Where does the word quest come from? And how is it related to question? Or is it not because honestly words are stupid sometimes.
Quest showed up in the early fourteenth century as a noun that meant an inquest or a search for something—hunting game in particular, which is why the verb quest originally meant to hunt. Quest comes from the Old French queste, search, hunt, or inquest, and before that the Medieval Latin questa, search or inquiry. Medieval Latin is of course related to classical Latin, and questa comes from quaesitus, acquisition, the past participle of quaerere, to search. That’s also the origin word for query, but I’m not doing -query words or we’ll be here all day. BTW, it’s thought that quaerere comes from the Proto Indo European kwo, which is a part of question pronouns in that language. Basically, quest has “who” as part of it.
Question is even older, showing up in the early thirteenth century as a philosophical or theological problem, then a century later morphing into what we use it as. It comes from the Anglo French question and Old French question, which means…question. And also a problem or difficulty, a legal inquest, interrogation or torture. Yeah, pretty interesting definitions there. Anyway, the French question comes from the classical Latin quaestionem, question, which is an action noun version of quaerere. At least quest and question are actually related.
Request showed up in the mid fourteenth century as a noun, not appearing as a verb until two centuries later. Most of its history is traced through Latin words, most recently from the Vulgar Latin requaesita, but before that the classical Latin requisita, requirement, requisitus, asked for, and requirere, require. It’s a mix of re-, repeatedly, and quaerere, search. So request and require have the same origin. In fact, require used to mean request before request took that meaning over. Just to remind you that words are stupid.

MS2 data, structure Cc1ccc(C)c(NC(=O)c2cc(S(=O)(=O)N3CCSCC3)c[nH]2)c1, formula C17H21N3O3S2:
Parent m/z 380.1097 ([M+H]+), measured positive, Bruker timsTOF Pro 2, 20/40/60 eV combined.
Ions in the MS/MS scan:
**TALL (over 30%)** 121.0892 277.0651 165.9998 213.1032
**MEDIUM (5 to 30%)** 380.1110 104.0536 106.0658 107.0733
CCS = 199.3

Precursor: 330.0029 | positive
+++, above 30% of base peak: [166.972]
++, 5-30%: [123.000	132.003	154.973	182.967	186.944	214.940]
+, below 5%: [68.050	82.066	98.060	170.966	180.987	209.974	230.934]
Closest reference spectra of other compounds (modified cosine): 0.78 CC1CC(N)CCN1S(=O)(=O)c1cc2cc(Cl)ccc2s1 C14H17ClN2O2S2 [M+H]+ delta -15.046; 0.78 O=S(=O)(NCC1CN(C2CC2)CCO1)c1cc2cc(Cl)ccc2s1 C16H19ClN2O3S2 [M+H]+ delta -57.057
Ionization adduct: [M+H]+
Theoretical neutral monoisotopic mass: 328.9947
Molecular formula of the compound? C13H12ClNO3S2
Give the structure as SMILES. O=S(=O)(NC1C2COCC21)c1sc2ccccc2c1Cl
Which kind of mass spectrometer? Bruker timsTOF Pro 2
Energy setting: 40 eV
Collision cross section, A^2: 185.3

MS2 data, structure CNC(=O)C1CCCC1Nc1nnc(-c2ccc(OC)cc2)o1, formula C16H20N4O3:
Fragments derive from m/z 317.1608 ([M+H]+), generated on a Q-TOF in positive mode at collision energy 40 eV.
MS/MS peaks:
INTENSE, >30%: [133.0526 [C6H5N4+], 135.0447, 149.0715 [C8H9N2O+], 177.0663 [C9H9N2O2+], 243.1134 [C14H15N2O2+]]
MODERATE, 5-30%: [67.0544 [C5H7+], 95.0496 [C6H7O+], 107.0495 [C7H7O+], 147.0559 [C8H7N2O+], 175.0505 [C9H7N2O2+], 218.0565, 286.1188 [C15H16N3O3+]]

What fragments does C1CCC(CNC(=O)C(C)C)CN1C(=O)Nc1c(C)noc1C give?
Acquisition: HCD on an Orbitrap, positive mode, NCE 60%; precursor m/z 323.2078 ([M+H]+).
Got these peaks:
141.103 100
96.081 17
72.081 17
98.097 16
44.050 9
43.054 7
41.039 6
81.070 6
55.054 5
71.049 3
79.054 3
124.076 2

Inquest has an incredibly similar origin. It showed up in the late thirteenth century basically meaning what it does today although spelled either enquest or an-queste. It comes from the Old French enqueste, Vulgar Latin inquaestia, and then classical Latin inquisita, required, and inquirere, probe. If you’ve been paying attention, you’ll realizes that that word is the origin of inquire and a mix of in- (into) and quaerere. I guess an inquest is searching into something, so that kind of makes sense. Isn’t it funny when that happens?
Conquest showed up in the early fourteenth century as a mix of two Old French words, conquest (acquisition) and conquest (…also acquisition; I’m beginning to see why they combined them). They’re the past participles of conquerre, which comes from the Vulgar Latin conquaerere, to search for or win. That word is a version of the classical Latin conquirere, search, a mix of the prefix com- as an intensifier and quaerere. So in order to conquer something, you have to really search for it.
There’s also bequest, but weirdly enough it’s not related to these words so it’s going to have to wait for another time.
I guess devouring a box of Hot Tamales last night can't be considered a conquest since I didn't have to search for them...ReplyDelete
What about se-quest-er?ReplyDelete
I would have asked about bequest!ReplyDelete
Yikes, that was a mouthful... Speaking of words being weird, I thought you might enjoy this: http://mentalfloss.com/article/61678/15-pairs-words-seem-etymologically-related-arentReplyDelete
That all seems to make sense. What's up with that? These things aren't supposed to make sense!ReplyDelete